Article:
Holy Family president Kathie Brown said her 13-year-old school, while happy with its situation in the Wright County Conference, is interested to take part in a broader conversation because she can relate to St. Thomas Academy’s situation.

“It was very difficult to be invited into a conference initially,” Brown said. “It continues to be a challenge to be welcome. Because we’ve been successful at a very early age, I think the challenges have been even larger than we anticipated. That’s another great reason to at least start these conversations.”

Benilde-St. Margaret’s and Totino-Grace face uncertain futures after the North Suburban Conference announced it was dissolving after the 2013-14 school year. Both schools have sought better competitive fits for their flagship sports. Totino-Grace football moved to the Northwest Suburban Conference last fall while the Red Knights’ boys’ hockey program played an independent schedule this past season.

Benilde-St. Margaret’s has applied to join the newly formed Metro West Conference and been denied entry to the Classic Suburban. Activities director Jerry Pettinger said he is “interested in talking more’’ about an all-Catholic conference approach but believes that “we can all still get along’’ in mixed conferences as well.

Holy Angels also is looking for a new conference after several schools announced they would be leaving the Missota Conference.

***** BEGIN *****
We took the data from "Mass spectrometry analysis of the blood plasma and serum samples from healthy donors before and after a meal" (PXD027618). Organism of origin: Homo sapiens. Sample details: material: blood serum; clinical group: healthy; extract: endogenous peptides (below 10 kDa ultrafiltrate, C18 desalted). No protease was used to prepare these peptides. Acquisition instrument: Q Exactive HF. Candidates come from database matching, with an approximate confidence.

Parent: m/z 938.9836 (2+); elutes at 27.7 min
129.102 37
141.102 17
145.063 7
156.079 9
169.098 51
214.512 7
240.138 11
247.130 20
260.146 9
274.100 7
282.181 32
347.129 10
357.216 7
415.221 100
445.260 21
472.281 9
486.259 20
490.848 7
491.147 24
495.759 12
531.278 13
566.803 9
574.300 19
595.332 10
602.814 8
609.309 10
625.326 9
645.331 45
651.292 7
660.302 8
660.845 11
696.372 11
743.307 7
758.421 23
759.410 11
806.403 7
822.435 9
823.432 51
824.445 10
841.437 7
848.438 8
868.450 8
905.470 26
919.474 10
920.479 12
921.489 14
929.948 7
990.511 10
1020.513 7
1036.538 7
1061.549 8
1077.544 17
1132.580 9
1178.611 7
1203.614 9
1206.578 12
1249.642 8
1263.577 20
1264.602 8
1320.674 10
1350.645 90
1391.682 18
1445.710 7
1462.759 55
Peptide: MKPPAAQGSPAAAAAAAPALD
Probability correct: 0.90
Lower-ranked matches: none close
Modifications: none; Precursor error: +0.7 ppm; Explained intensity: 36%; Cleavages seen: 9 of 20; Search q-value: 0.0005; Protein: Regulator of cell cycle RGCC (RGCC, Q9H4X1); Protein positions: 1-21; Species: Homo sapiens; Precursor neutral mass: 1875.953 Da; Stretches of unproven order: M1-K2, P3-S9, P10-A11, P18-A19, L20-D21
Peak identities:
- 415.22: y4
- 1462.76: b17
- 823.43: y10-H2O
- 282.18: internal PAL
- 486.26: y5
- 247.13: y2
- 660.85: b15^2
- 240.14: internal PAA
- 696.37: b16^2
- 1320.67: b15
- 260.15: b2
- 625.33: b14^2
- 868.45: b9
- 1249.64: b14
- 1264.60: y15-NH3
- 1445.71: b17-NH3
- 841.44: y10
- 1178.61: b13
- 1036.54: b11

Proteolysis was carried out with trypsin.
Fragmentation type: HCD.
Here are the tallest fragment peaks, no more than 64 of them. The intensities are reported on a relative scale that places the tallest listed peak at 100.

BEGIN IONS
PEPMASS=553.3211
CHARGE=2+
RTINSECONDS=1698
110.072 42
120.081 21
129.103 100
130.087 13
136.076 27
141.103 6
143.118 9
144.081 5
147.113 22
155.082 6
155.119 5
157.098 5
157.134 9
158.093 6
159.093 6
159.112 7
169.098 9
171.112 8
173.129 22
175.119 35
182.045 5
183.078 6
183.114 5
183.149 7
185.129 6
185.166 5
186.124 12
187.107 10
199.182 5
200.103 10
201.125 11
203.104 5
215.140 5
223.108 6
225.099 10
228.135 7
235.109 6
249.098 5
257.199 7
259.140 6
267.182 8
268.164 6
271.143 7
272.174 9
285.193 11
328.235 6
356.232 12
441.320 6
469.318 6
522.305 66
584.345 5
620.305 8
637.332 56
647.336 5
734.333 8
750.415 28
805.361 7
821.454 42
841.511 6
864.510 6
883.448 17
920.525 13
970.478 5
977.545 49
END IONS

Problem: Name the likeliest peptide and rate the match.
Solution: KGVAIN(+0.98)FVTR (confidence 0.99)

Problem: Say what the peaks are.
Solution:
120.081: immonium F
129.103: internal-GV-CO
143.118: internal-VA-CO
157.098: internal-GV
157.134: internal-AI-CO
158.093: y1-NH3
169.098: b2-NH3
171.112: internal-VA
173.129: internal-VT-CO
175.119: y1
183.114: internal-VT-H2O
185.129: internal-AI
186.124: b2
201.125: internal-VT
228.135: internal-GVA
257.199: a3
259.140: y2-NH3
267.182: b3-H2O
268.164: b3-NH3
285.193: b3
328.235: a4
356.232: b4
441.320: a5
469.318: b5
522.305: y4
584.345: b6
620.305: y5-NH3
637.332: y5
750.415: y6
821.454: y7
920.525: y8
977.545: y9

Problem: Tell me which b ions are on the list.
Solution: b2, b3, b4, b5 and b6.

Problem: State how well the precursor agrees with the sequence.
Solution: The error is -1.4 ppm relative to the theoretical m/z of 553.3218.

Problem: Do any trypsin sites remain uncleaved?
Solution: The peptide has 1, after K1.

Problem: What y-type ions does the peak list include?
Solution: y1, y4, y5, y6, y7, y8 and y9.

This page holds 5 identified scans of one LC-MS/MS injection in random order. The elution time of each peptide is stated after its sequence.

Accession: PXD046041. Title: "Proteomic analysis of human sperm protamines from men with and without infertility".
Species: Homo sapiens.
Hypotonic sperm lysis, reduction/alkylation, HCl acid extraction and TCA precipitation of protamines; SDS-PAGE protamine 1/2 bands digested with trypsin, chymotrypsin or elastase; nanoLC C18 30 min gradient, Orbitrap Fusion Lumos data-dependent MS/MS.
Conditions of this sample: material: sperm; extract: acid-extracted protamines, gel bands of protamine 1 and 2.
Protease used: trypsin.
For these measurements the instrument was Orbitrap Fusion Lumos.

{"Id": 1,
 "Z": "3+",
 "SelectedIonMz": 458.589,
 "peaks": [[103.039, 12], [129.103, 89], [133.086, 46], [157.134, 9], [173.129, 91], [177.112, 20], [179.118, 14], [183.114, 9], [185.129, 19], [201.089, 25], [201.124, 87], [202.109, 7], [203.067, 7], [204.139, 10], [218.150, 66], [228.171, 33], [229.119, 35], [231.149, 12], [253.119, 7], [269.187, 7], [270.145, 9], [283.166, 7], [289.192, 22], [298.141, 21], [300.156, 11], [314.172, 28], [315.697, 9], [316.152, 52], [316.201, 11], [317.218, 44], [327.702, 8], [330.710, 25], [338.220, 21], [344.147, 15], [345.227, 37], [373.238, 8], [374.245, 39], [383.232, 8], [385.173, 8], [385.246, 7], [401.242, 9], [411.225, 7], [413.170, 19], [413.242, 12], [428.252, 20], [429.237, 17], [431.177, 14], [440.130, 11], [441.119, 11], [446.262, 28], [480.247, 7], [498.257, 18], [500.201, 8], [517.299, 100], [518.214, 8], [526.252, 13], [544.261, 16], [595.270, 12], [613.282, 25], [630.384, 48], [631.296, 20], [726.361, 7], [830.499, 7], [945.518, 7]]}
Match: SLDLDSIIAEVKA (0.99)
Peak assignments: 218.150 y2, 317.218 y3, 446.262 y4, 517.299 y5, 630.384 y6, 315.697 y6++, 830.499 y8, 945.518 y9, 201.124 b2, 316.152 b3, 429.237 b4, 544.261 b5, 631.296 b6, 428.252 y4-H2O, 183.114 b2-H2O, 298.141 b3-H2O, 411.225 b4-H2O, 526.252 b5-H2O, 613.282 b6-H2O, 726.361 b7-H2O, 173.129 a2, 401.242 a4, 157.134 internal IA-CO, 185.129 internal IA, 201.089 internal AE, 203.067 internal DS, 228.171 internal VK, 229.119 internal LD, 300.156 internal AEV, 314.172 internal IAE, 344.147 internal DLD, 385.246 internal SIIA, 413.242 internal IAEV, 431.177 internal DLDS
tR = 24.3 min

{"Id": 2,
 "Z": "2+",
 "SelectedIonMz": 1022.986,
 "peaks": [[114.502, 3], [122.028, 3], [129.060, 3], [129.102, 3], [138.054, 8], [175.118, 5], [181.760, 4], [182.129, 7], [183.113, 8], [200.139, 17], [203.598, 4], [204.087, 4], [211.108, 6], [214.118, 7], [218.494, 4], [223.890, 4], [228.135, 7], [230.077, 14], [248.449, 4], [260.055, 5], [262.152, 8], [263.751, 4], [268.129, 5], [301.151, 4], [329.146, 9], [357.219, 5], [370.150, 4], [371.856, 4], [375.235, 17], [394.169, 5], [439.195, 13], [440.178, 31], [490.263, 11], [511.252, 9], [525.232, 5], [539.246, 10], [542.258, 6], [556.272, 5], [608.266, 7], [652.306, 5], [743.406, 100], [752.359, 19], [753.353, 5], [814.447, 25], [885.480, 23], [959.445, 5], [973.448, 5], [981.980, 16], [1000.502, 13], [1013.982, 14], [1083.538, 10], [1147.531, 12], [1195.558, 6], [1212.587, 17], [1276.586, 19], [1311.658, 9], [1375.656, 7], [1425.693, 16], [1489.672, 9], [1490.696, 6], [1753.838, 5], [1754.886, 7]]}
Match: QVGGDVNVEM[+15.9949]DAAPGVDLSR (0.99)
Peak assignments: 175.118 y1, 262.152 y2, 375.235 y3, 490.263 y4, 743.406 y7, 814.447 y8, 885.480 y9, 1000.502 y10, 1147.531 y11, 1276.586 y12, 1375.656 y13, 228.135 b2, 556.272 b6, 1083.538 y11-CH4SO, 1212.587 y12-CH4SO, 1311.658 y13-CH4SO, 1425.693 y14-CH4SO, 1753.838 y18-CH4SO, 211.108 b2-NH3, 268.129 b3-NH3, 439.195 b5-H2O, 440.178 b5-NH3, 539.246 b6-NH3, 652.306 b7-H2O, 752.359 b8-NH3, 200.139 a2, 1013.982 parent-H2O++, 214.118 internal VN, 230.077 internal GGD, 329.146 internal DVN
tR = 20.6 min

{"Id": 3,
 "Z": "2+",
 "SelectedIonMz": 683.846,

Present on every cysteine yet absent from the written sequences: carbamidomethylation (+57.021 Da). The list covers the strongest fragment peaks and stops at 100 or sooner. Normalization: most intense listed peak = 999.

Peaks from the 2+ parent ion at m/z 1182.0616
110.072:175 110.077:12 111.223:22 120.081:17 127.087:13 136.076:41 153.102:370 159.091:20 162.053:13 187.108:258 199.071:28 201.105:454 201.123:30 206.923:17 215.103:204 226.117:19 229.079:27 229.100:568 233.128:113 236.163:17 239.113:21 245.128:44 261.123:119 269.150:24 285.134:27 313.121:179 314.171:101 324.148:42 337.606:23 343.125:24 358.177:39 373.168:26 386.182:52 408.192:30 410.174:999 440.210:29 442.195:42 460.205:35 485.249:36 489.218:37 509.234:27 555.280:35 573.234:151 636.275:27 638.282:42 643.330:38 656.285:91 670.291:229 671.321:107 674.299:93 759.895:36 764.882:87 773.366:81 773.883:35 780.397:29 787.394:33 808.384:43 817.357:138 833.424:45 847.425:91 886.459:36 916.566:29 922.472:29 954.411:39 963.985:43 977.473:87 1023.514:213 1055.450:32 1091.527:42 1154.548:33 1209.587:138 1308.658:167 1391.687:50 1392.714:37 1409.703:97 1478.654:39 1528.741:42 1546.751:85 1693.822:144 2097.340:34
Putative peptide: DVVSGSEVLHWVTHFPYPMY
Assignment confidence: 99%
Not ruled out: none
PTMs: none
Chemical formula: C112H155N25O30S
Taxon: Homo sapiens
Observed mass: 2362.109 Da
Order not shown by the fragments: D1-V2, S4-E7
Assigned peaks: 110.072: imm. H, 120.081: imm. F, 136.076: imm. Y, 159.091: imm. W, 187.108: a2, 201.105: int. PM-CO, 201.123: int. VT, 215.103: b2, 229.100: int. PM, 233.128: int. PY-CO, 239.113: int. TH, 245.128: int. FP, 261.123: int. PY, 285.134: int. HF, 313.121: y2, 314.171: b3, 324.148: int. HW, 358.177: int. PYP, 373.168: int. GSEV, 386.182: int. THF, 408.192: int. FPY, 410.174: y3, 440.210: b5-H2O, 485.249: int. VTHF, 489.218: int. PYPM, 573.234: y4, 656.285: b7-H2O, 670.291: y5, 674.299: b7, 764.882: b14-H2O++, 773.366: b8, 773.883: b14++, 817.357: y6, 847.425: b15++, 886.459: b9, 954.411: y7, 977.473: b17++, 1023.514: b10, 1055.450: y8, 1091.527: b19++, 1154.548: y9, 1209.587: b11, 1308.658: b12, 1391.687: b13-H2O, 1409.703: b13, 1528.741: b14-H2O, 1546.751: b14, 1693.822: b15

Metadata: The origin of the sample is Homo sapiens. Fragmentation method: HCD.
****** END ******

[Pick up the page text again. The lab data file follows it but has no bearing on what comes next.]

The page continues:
Said Lieske, “With all this change going on around us, is this an important time in history to have our own conversation on where we will most likely land? … Sometimes, if you don’t plan, then your future is determined by others.”

Hill-Murray activities director Bill Lechner, who also coaches boys’ hockey and baseball, is skeptical that an all-Catholic school conference would solve more problems than it would create. Hill-Murray competes in the Classic Suburban and voted for keeping St. Thomas in the conference.

“You take all the Catholic schools and there are a lot of not-good fits athletically,” Lechner said. “We’re fine where we’re at. We will listen to be polite. But we’re not interested.”

Many of those same schools were aligned 40 years ago in what was then called the Central Catholic Conference. Including schools from outside the metro area as well, they competed for state titles outside the purview of the Minnesota State High School League until they were accepted by the high school league as members in 1974.

A few of those schools, including Totino-Grace, Benilde-St. Margaret’s and Holy Angels, were aligned with other smaller Catholic schools in the Twin Cities-based Don Bosco Conference in the 1980s.

Dave Stead, high school league executive director, said he had not heard of the idea of a Catholic school conference until Wednesday. He said the search for competitive fit is not unique to private schools.

“Conferences are having issues throughout the metro area,’’ he said. “I don’t know if it’s football or changes in school sizes and clientele.”

 

David La Vaque • 612-673-7574